Variability in Multi-tenant Environments:Architectural Design Patterns from Industry
Jaap Kabbedijk and Slinger Jansen
Utrecht UniversityDepartment of Information and Computing SciencesPrincetonplein 5, 3584CC, Utrecht, Netherlands
In order to serve a lot of diﬀerent customers in a SaaS envi-ronment, software vendors have to comply to a range of diﬀerent vary-ing requirements in their software product. Because of these varyingrequirements and the large number of customers, a variable multi-tenantsolution is needed to achieve this goal. This paper gives a pragmaticapproach to the concepts of multi-tenancy and variability in SaaS en-vironments and proposes three architectural patterns that support vari-ability in multi-tenant SaaS environments. The
Customizable Data Views
Module Dependent Menu
pattern and the
pattern are explained and shown as good practices for applyingvariability in a multi-tenant SaaS environment. All patterns are based oncase studies performed at two large software vendors in the Netherlandswho are oﬀering an ERP software product as a service.
Software-as-a-Service, Variability, Multi-tenancy, Architec-tural Patterns.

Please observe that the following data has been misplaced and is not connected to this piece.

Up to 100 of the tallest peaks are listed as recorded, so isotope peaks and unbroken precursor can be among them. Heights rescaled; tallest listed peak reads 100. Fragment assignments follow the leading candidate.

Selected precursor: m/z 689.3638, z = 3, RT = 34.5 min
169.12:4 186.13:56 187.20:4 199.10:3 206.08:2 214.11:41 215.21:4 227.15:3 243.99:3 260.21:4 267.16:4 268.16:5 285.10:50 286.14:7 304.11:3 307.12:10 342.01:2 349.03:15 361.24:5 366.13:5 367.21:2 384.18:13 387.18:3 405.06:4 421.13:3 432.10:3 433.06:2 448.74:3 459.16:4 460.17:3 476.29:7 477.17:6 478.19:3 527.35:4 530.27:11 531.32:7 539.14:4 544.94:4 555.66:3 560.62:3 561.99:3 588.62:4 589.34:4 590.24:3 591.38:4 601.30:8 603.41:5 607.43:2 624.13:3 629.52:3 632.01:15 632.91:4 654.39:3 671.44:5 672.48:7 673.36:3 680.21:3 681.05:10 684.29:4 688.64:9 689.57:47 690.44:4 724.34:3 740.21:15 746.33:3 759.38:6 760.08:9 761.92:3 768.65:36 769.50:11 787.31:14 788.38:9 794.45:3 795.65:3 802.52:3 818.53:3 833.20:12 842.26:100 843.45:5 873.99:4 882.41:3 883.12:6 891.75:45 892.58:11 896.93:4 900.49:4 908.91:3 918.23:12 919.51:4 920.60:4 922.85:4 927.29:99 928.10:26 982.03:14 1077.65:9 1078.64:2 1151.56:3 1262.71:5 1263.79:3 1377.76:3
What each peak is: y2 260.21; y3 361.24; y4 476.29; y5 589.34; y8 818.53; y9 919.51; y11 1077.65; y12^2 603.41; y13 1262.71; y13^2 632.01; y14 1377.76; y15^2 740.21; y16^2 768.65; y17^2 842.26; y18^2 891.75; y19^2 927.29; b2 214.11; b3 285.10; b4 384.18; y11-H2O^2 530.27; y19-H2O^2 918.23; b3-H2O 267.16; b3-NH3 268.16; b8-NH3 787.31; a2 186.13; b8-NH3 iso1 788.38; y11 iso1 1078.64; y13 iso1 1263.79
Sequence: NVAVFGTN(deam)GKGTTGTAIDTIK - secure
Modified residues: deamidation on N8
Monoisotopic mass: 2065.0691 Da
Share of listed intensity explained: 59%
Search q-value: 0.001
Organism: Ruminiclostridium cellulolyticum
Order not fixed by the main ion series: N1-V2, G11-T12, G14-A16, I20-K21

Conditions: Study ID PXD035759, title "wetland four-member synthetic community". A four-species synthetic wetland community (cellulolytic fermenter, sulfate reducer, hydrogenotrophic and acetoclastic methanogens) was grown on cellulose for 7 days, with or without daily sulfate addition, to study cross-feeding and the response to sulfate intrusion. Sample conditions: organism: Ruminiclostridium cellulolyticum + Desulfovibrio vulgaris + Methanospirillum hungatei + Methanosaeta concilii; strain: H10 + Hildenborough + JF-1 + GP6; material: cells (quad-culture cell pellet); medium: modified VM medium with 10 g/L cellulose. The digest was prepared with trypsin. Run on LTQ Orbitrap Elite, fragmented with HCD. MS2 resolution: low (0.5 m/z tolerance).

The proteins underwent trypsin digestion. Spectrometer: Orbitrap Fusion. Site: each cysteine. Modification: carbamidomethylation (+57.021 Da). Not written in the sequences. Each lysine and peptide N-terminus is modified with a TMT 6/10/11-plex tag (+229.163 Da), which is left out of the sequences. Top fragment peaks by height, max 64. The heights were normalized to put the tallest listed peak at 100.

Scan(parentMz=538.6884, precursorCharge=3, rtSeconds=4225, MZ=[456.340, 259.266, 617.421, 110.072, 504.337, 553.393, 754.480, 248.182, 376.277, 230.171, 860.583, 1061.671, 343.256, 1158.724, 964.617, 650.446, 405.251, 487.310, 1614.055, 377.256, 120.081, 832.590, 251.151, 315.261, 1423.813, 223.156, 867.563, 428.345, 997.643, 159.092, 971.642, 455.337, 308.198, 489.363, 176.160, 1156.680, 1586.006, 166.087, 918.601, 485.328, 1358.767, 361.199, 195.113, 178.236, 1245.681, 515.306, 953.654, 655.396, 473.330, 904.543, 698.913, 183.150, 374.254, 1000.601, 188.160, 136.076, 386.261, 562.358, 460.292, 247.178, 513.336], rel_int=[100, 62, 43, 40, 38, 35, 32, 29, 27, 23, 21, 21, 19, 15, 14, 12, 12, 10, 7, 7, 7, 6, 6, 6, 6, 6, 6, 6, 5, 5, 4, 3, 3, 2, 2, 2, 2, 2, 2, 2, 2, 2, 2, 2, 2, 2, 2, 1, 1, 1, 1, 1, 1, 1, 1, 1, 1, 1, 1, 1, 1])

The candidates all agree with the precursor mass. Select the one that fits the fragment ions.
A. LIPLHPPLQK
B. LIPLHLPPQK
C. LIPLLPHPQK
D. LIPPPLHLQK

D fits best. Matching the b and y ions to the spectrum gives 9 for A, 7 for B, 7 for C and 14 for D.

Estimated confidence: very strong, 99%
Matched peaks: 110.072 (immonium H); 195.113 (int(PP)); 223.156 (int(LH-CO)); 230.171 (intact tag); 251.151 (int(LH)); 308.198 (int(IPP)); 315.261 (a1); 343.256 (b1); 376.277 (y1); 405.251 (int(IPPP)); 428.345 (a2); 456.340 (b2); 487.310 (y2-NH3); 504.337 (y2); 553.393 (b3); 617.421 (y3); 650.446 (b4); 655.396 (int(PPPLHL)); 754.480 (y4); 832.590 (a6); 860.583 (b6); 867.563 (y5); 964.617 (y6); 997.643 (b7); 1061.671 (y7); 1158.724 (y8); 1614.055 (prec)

Increasingly, product software vendors want to oﬀer their product as a serviceto their customers . This principle is referred to in literature as Software as aService (SaaS). Turning software into a service from a vendor’s point of viewmeans separating the possession and ownership of software from its use. Softwareis still maintained and deployed by the vendor, but used by the customer. Theproblem of moving a software product from diﬀerent on-premises locations to onecentral location, is the fact that it becomes really diﬃcult to comply to speciﬁccustomer wishes. In order to serve diﬀerent customers’ wishes, variability ina software product is needed to oﬀer speciﬁc functionality. By making use of variability in a software product, it is possible to supply software functionalityas optional modules, that can be added to the product at runtime. Applyingthis principle can overcome many current limitations concerning software use,deployment, maintenance and evolution in a SaaS context. It also reducessupport costs, as only a single instance of the software has to be maintained.Besides complying to speciﬁc customer requirements, a software vendor shouldbe able to oﬀer a service to a large number of customers, each with their own
O. De Troyer et al. (Eds.): ER 2011 Workshops, LNCS 6999, pp. 151–160,2011.c
Springer-Verlag Berlin Heidelberg 2011